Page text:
EA is changing its game development strategy to avoid another loot box controversy. REUTERS/Lucy Nicholson

When Electronic Arts released “Star Wars: Battlefront 2” last year, it was surrounded by controversy due to the “pay-to-win” nature of its loot boxes. Because of this, EA now says that it’s planning to change it strategy on how it develops its games.

In an interview with GameIndustry.biz, EA vice president of strategic growth Matt Bilbey was asked directly about loot boxes and how it’s now under scrutiny from the Belgian Gaming Commission. Loot boxes play a large role in EA’s growth since it’s available on a lot of its games, including the video game publisher’s FIFA series.

“I believe what we're working through with those specific groups at the moment is an education. Not meant in a patronizing way, but just helping them understand how we design the games and the notion of choice and our commitment to making the games fair and fun. We learned a lot from ‘Star Wars: Battlefront,’” Bilbey said.

The topic then shifted to the “Star Wars : Battlefront 2” controversy, when the developer had to pull out loot boxes from the game at launch after receiving heavy criticism from the gaming community. Bilbey was asked on how EA is planning to avoid making the same mistake in its future games.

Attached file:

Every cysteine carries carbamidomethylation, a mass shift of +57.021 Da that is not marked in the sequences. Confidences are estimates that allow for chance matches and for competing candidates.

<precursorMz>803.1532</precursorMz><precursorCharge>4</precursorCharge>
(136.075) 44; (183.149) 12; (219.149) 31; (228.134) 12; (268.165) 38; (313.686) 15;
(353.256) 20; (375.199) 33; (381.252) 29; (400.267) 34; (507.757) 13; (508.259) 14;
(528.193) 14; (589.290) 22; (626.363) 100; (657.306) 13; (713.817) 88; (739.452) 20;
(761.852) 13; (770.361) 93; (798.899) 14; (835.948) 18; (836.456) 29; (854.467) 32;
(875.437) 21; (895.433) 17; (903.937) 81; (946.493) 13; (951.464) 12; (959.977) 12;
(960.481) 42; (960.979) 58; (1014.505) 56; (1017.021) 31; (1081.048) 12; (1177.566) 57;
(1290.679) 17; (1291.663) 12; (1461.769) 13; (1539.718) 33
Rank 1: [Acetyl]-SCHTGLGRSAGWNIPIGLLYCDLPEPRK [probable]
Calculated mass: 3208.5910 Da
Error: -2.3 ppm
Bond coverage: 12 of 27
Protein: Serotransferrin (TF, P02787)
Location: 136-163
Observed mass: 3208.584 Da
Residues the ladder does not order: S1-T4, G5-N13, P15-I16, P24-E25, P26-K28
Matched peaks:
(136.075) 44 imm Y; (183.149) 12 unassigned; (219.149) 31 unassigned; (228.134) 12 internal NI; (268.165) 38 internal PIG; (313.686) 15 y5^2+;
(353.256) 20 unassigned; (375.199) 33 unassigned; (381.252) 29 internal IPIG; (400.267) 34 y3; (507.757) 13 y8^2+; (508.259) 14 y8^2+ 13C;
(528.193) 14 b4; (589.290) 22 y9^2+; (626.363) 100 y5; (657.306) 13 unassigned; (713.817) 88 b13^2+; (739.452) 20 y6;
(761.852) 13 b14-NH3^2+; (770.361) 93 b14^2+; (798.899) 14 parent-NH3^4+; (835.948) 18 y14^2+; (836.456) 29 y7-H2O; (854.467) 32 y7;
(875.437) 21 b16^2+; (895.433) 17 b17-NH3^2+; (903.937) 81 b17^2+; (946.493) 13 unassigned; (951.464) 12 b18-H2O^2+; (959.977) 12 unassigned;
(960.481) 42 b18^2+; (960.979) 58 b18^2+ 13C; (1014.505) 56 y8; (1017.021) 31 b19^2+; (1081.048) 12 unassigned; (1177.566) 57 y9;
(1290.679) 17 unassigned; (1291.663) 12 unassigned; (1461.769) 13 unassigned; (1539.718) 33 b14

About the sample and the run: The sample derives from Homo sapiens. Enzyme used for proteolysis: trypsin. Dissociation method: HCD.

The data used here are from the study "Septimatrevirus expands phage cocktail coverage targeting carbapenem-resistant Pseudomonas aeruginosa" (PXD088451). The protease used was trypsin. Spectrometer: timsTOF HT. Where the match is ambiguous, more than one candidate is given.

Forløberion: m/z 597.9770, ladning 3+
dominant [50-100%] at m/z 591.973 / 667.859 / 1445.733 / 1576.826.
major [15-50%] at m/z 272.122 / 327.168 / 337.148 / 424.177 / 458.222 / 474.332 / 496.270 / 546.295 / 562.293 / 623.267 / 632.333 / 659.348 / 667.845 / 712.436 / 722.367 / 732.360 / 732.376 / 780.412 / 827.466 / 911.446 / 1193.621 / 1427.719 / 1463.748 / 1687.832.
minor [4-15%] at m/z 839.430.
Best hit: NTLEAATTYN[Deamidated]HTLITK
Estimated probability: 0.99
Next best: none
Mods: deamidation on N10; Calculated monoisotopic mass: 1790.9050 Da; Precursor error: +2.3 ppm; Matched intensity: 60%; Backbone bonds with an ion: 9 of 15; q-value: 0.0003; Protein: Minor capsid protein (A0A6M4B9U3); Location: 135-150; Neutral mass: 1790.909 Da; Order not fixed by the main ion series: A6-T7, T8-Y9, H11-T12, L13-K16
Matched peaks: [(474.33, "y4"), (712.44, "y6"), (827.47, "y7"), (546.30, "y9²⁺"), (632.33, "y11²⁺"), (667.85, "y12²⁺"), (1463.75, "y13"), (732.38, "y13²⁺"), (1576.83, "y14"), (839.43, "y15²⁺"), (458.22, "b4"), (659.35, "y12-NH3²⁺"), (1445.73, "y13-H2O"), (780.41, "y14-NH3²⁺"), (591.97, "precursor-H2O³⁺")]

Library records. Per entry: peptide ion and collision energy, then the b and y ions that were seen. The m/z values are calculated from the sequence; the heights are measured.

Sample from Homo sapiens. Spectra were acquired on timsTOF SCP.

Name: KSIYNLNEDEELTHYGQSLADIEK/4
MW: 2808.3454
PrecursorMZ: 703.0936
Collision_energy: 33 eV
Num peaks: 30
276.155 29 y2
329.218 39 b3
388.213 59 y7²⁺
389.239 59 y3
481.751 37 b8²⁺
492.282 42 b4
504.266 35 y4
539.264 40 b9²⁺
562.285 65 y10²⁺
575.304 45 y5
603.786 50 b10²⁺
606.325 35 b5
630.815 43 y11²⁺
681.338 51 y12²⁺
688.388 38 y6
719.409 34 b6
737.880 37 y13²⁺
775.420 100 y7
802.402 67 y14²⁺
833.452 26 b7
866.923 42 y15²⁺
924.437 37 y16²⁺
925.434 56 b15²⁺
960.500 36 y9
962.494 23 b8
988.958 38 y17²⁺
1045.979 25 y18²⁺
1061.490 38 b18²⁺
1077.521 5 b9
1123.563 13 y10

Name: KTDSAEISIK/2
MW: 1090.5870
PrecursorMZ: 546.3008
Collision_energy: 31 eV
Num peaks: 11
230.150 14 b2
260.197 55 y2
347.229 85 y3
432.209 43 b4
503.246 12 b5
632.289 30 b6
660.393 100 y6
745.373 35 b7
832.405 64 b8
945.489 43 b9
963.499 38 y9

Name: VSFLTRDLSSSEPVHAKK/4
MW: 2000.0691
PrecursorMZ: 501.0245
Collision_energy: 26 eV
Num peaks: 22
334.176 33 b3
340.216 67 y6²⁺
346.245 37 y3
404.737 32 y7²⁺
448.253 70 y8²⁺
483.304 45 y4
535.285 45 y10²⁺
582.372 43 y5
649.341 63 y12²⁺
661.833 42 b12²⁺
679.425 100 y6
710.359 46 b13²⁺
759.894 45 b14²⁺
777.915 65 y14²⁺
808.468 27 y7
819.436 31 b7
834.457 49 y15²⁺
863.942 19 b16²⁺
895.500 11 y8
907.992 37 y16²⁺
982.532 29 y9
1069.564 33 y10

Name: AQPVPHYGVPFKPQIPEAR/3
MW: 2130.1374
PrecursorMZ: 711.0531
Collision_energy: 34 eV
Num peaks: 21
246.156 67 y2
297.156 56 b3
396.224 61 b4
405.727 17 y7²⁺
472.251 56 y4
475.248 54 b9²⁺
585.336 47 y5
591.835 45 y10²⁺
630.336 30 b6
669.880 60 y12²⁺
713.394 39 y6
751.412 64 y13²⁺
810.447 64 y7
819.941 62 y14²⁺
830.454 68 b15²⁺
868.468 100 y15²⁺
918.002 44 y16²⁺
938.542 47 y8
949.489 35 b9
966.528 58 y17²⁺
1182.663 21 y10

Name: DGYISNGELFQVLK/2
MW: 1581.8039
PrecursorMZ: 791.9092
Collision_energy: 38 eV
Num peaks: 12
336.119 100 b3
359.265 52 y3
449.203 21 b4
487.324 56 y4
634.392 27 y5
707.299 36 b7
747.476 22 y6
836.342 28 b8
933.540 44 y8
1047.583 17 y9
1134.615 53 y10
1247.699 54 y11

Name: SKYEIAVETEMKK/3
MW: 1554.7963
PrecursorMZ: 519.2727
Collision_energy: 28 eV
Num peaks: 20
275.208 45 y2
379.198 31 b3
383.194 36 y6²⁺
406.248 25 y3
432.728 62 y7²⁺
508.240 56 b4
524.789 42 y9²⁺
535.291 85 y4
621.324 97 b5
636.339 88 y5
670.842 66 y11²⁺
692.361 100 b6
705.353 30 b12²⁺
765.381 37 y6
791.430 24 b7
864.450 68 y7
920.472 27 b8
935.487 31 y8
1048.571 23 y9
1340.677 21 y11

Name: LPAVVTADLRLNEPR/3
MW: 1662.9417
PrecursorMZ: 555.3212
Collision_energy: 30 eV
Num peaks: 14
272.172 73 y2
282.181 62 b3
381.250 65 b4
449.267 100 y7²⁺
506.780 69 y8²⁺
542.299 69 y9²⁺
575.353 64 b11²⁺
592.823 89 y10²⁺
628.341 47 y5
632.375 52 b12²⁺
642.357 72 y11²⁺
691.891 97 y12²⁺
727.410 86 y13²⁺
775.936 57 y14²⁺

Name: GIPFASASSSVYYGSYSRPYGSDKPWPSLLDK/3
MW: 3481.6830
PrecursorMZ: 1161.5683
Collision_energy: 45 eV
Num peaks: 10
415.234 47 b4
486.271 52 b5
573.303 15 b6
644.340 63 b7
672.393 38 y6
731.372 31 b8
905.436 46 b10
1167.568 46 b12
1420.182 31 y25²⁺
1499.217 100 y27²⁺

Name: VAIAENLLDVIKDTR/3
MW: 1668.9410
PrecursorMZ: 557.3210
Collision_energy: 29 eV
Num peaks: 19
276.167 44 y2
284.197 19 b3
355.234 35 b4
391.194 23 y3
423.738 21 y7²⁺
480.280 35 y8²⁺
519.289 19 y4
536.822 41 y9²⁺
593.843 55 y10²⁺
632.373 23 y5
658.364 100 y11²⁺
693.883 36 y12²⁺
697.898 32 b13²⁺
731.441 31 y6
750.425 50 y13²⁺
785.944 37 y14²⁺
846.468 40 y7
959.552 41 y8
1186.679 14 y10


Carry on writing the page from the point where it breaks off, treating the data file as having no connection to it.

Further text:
“I ran a team internally with Patrick [EA chief design officer Patrick Soderlund] post-Battlefront to actually redesign our game development framework and testing platforms to ensure we're giving our game teams the right guidance--we'll call it an EA moral compass--at the beginning of development so that we're designing our live service early, we're testing it early, testing it with gamers who are giving us feedback so we ensure those pillars of fairness, value, and fun are true,” Bilbey said.

This “EA moral compass” that Bilbey spoke of may have also been the reason why EA’s upcoming firs-person shooter, “Battlefront V,” won’t feature any loot boxes or even a premium/season pass. However, “Battlefront V” is still expected to make a lot of money from microtransactions since the game will still allow players to buy cosmetic items to customize their avatars, as pointed out by GameSpot.

Loot boxes are now a standard in modern video games. A lot of other video game publishers use this as a business model to keep money flowing for months or even years after a game’s initial release. The big problem with “Battlefront 2” loot boxes was that it affected gameplay and provided perks that made it easier for people to win matches. EA and its developer studio DICE have already brought back loot boxes to “Battlefront 2,” but now it only allows players to buy cosmetic items only.